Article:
I don’t remember where or when I acquired my copy of Being Billy. It was one of those books I picked up on a whim from my overflowing second bookcase (I have three), seemingly magically deposited there. Presumably I’ve had it for so long I had forgotten all about it. I have quite a few books like that and, being practical, I thought I should either read it now or give it away because I was never going to get around to it. It’s a short book and so, even though the blurb gives no indication of what its pages hold, I decided to give it a go. Thank goodness I did because it was a wonderfully moving and profound piece of work, primarily focusing on the development of its main character.
Billy is a ‘lifer’, a child who is in care for the long haul with little to no prospects of being fostered, adopted or taken back home. He is by no stretch of the imagination an easy kid to take care of. He vandalises property, shoplifts alcohol, lashes out violently at his carers and other kids, refuses to do school work and is generally just constantly rude and angry. Doesn’t sound the easiest character to like either, right? But this changes when we are first shown how he acts around his twin siblings, who are young enough not to remember a time before they were in care. Billy does everything for them (getting their breakfast, sitting outside the bathroom as they bathe, reading them their bedtime stories, waiting in their doorway for them to fall asleep), barely letting the carers do anything.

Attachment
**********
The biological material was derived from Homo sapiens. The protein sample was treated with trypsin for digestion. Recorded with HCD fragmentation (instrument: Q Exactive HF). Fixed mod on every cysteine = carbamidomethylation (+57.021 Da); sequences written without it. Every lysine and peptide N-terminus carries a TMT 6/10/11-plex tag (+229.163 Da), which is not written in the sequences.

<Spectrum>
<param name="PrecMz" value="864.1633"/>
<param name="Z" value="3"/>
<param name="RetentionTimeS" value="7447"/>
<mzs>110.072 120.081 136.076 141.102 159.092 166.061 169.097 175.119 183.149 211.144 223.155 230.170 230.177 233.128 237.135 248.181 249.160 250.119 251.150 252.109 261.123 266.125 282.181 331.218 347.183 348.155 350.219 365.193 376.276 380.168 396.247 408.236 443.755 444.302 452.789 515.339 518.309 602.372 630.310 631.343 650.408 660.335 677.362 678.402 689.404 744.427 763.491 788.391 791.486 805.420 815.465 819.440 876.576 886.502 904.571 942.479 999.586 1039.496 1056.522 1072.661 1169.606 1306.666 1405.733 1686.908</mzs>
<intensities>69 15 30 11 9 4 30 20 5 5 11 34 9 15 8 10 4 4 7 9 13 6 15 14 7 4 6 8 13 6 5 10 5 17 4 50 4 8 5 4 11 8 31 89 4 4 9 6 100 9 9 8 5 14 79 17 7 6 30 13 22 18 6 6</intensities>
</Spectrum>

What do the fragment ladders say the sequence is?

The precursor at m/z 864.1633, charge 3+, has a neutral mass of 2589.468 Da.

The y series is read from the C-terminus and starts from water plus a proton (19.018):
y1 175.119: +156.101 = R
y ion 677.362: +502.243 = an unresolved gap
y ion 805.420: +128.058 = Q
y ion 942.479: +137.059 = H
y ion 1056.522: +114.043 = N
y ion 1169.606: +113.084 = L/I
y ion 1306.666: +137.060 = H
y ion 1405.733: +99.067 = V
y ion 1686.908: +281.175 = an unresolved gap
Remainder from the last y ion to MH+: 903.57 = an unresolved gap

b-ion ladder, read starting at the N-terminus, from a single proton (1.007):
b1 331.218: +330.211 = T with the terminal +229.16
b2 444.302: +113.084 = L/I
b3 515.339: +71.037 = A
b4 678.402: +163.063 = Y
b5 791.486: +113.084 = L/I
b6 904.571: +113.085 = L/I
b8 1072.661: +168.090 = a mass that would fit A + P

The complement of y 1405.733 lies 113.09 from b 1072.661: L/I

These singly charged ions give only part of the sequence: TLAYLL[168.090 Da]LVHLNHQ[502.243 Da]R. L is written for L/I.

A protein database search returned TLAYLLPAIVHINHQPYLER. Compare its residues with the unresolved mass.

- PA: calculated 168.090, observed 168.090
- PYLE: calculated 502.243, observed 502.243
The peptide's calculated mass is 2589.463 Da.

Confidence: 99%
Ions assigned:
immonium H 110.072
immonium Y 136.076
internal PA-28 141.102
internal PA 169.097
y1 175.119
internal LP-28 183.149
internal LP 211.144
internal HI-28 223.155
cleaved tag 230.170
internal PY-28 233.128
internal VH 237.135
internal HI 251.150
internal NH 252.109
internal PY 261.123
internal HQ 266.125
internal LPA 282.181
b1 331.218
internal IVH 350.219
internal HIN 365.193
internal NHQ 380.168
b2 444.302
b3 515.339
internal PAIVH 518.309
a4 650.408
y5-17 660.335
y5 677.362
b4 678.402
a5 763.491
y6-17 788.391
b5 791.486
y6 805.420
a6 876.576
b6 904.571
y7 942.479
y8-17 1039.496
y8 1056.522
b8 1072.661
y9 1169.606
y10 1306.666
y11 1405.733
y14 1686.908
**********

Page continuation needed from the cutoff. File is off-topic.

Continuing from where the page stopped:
From the start Billy operates under the assumption that no one really cares about him – or any of the other kids for that matter – and lashes out constantly at the ‘scummers’, the care workers at his home. The book focuses on Billy over a period of several months as he makes a real friend for seemingly the first time (with, gratifyingly, no romantic tension whatsoever), deals with the terrifying prospect of losing the twins, processes past trauma and slowly learns to control his anger. Mostly this is achieved through his changing relationship with carer Ronnie, as Billy begins to trust that he does really care. It’s true that I’m an easy crier, but I don’t think that devalues the tears I shed at this and at Billy’s growth in general.
There’s little plot to be seen, but I often find that that’s for the best with a book focused as much on character as this one is. Don’t worry, though, the denouement is satisfying in its closure, bringing together plot points from throughout in one climactic evening which mostly serves to showcase how much our protagonist has changed. He is still a deeply troubled young man, but the way he deals with his emotions and his attitude towards others have transformed him into someone you can’t help but love.